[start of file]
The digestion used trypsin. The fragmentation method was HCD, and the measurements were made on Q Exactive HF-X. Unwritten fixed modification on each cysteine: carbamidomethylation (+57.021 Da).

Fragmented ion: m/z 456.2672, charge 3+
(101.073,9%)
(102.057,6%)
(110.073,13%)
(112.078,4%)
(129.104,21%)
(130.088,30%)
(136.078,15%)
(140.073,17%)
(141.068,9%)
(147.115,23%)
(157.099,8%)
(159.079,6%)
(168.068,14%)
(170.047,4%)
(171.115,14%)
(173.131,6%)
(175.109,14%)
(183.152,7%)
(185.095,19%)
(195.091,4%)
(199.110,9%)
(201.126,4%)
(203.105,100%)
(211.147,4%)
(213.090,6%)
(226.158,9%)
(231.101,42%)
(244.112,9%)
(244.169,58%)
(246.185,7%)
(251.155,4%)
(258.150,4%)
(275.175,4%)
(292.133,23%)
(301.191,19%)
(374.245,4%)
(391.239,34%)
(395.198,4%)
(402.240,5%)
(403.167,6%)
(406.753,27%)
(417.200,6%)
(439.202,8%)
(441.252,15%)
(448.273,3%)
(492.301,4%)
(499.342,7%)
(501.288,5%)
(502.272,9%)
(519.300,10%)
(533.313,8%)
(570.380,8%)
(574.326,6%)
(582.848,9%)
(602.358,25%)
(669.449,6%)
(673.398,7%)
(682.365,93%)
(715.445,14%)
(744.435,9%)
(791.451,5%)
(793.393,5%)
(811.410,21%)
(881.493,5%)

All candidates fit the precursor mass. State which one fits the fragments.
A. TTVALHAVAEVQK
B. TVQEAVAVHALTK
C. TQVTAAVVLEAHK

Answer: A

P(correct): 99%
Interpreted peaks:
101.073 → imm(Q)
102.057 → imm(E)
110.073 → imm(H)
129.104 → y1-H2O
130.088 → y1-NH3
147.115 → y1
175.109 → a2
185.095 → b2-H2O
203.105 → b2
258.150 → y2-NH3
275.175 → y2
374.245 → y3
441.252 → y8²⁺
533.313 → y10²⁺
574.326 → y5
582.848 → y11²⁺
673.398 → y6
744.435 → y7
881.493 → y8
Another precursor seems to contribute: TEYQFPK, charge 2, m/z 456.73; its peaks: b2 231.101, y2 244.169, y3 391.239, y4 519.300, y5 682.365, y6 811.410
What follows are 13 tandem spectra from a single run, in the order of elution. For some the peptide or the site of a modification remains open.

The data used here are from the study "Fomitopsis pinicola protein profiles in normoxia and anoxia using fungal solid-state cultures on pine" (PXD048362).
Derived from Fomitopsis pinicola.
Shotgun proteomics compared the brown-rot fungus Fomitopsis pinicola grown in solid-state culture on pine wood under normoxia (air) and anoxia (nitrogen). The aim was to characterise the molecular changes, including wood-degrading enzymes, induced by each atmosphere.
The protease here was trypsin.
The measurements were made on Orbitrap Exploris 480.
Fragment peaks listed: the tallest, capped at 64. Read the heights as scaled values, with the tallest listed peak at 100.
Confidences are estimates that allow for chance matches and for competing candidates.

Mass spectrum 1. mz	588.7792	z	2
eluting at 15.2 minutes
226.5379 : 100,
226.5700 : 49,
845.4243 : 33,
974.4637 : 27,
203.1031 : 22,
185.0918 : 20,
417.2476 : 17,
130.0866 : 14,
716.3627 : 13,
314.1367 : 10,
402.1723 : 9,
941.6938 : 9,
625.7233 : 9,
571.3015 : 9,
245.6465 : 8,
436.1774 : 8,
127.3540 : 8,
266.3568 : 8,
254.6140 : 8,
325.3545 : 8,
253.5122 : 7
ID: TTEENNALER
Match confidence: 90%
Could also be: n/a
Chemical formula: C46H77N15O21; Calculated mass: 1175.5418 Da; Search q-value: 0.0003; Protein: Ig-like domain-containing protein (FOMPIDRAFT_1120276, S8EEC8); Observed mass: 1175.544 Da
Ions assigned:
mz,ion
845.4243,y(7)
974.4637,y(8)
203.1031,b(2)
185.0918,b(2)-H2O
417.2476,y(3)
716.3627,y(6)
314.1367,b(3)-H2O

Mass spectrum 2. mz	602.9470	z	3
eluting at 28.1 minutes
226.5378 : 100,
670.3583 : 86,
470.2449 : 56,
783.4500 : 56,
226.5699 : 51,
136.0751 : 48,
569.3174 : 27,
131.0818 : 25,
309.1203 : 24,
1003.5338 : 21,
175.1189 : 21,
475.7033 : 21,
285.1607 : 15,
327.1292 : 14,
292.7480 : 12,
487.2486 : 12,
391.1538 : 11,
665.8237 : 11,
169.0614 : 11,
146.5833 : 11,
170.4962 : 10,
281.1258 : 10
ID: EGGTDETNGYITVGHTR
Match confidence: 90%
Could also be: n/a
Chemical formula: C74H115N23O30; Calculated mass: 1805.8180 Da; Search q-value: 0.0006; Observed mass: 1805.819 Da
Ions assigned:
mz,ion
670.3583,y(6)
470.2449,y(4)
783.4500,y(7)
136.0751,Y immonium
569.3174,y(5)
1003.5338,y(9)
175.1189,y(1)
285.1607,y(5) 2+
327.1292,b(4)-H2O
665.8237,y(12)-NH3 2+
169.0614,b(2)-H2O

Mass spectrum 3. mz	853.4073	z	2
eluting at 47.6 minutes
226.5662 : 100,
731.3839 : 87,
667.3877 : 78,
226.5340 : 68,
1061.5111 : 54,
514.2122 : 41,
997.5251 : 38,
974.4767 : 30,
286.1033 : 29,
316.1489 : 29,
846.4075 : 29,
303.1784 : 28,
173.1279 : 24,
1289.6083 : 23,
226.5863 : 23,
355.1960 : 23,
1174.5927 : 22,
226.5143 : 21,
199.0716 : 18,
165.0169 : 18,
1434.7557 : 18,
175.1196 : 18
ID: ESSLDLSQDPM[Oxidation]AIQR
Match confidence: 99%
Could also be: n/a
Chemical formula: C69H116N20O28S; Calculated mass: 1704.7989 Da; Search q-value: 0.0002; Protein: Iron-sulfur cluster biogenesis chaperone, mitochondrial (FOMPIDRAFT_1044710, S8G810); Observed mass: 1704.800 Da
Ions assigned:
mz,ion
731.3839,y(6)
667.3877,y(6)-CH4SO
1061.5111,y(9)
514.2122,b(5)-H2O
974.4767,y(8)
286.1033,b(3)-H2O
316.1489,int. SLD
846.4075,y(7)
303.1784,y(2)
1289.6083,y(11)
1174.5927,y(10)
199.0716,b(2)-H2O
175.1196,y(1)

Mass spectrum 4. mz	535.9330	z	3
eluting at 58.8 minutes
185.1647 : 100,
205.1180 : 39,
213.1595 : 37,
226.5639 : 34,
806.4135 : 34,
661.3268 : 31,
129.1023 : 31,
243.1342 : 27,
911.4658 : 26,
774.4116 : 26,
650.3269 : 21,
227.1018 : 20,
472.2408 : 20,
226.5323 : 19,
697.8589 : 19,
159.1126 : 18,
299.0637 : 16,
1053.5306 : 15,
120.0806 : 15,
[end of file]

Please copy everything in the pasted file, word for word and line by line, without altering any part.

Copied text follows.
The digestion used trypsin. The fragmentation method was HCD, and the measurements were made on Q Exactive HF-X. Unwritten fixed modification on each cysteine: carbamidomethylation (+57.021 Da).

Fragmented ion: m/z 456.2672, charge 3+
(101.073,9%)
(102.057,6%)
(110.073,13%)
(112.078,4%)
(129.104,21%)
(130.088,30%)
(136.078,15%)
(140.073,17%)
(141.068,9%)
(147.115,23%)
(157.099,8%)
(159.079,6%)
(168.068,14%)
(170.047,4%)
(171.115,14%)
(173.131,6%)
(175.109,14%)
(183.152,7%)
(185.095,19%)
(195.091,4%)
(199.110,9%)
(201.126,4%)
(203.105,100%)
(211.147,4%)
(213.090,6%)
(226.158,9%)
(231.101,42%)
(244.112,9%)
(244.169,58%)
(246.185,7%)
(251.155,4%)
(258.150,4%)
(275.175,4%)
(292.133,23%)
(301.191,19%)
(374.245,4%)
(391.239,34%)
(395.198,4%)
(402.240,5%)
(403.167,6%)
(406.753,27%)
(417.200,6%)
(439.202,8%)
(441.252,15%)
(448.273,3%)
(492.301,4%)
(499.342,7%)
(501.288,5%)
(502.272,9%)
(519.300,10%)
(533.313,8%)
(570.380,8%)
(574.326,6%)
(582.848,9%)
(602.358,25%)
(669.449,6%)
(673.398,7%)
(682.365,93%)
(715.445,14%)
(744.435,9%)
(791.451,5%)
(793.393,5%)
(811.410,21%)
(881.493,5%)

All candidates fit the precursor mass. State which one fits the fragments.
A. TTVALHAVAEVQK
B. TVQEAVAVHALTK
C. TQVTAAVVLEAHK

Answer: A

P(correct): 99%
Interpreted peaks:
101.073 → imm(Q)
102.057 → imm(E)
110.073 → imm(H)
129.104 → y1-H2O
130.088 → y1-NH3
147.115 → y1
175.109 → a2
185.095 → b2-H2O
203.105 → b2
258.150 → y2-NH3
275.175 → y2
374.245 → y3
441.252 → y8²⁺
533.313 → y10²⁺
574.326 → y5
582.848 → y11²⁺
673.398 → y6
744.435 → y7
881.493 → y8
Another precursor seems to contribute: TEYQFPK, charge 2, m/z 456.73; its peaks: b2 231.101, y2 244.169, y3 391.239, y4 519.300, y5 682.365, y6 811.410
What follows are 13 tandem spectra from a single run, in the order of elution. For some the peptide or the site of a modification remains open.

The data used here are from the study "Fomitopsis pinicola protein profiles in normoxia and anoxia using fungal solid-state cultures on pine" (PXD048362).
Derived from Fomitopsis pinicola.
Shotgun proteomics compared the brown-rot fungus Fomitopsis pinicola grown in solid-state culture on pine wood under normoxia (air) and anoxia (nitrogen). The aim was to characterise the molecular changes, including wood-degrading enzymes, induced by each atmosphere.
The protease here was trypsin.
The measurements were made on Orbitrap Exploris 480.
Fragment peaks listed: the tallest, capped at 64. Read the heights as scaled values, with the tallest listed peak at 100.
Confidences are estimates that allow for chance matches and for competing candidates.

Mass spectrum 1. mz	588.7792	z	2
eluting at 15.2 minutes
226.5379 : 100,
226.5700 : 49,
845.4243 : 33,
974.4637 : 27,
203.1031 : 22,
185.0918 : 20,
417.2476 : 17,
130.0866 : 14,
716.3627 : 13,
314.1367 : 10,
402.1723 : 9,
941.6938 : 9,
625.7233 : 9,
571.3015 : 9,
245.6465 : 8,
436.1774 : 8,
127.3540 : 8,
266.3568 : 8,
254.6140 : 8,
325.3545 : 8,
253.5122 : 7
ID: TTEENNALER
Match confidence: 90%
Could also be: n/a
Chemical formula: C46H77N15O21; Calculated mass: 1175.5418 Da; Search q-value: 0.0003; Protein: Ig-like domain-containing protein (FOMPIDRAFT_1120276, S8EEC8); Observed mass: 1175.544 Da
Ions assigned:
mz,ion
845.4243,y(7)
974.4637,y(8)
203.1031,b(2)
185.0918,b(2)-H2O
417.2476,y(3)
716.3627,y(6)
314.1367,b(3)-H2O

Mass spectrum 2. mz	602.9470	z	3
eluting at 28.1 minutes
226.5378 : 100,
670.3583 : 86,
470.2449 : 56,
783.4500 : 56,
226.5699 : 51,
136.0751 : 48,
569.3174 : 27,
131.0818 : 25,
309.1203 : 24,
1003.5338 : 21,
175.1189 : 21,
475.7033 : 21,
285.1607 : 15,
327.1292 : 14,
292.7480 : 12,
487.2486 : 12,
391.1538 : 11,
665.8237 : 11,
169.0614 : 11,
146.5833 : 11,
170.4962 : 10,
281.1258 : 10
ID: EGGTDETNGYITVGHTR
Match confidence: 90%
Could also be: n/a
Chemical formula: C74H115N23O30; Calculated mass: 1805.8180 Da; Search q-value: 0.0006; Observed mass: 1805.819 Da
Ions assigned:
mz,ion
670.3583,y(6)
470.2449,y(4)
783.4500,y(7)
136.0751,Y immonium
569.3174,y(5)
1003.5338,y(9)
175.1189,y(1)
285.1607,y(5) 2+
327.1292,b(4)-H2O
665.8237,y(12)-NH3 2+
169.0614,b(2)-H2O

Mass spectrum 3. mz	853.4073	z	2
eluting at 47.6 minutes
226.5662 : 100,
731.3839 : 87,
667.3877 : 78,
226.5340 : 68,
1061.5111 : 54,
514.2122 : 41,
997.5251 : 38,
974.4767 : 30,
286.1033 : 29,
316.1489 : 29,
846.4075 : 29,
303.1784 : 28,
173.1279 : 24,
1289.6083 : 23,
226.5863 : 23,
355.1960 : 23,
1174.5927 : 22,
226.5143 : 21,
199.0716 : 18,
165.0169 : 18,
1434.7557 : 18,
175.1196 : 18
ID: ESSLDLSQDPM[Oxidation]AIQR
Match confidence: 99%
Could also be: n/a
Chemical formula: C69H116N20O28S; Calculated mass: 1704.7989 Da; Search q-value: 0.0002; Protein: Iron-sulfur cluster biogenesis chaperone, mitochondrial (FOMPIDRAFT_1044710, S8G810); Observed mass: 1704.800 Da
Ions assigned:
mz,ion
731.3839,y(6)
667.3877,y(6)-CH4SO
1061.5111,y(9)
514.2122,b(5)-H2O
974.4767,y(8)
286.1033,b(3)-H2O
316.1489,int. SLD
846.4075,y(7)
303.1784,y(2)
1289.6083,y(11)
1174.5927,y(10)
199.0716,b(2)-H2O
175.1196,y(1)

Mass spectrum 4. mz	535.9330	z	3
eluting at 58.8 minutes
185.1647 : 100,
205.1180 : 39,
213.1595 : 37,
226.5639 : 34,
806.4135 : 34,
661.3268 : 31,
129.1023 : 31,
243.1342 : 27,
911.4658 : 26,
774.4116 : 26,
650.3269 : 21,
227.1018 : 20,
472.2408 : 20,
226.5323 : 19,
697.8589 : 19,
159.1126 : 18,
299.0637 : 16,
1053.5306 : 15,
120.0806 : 15,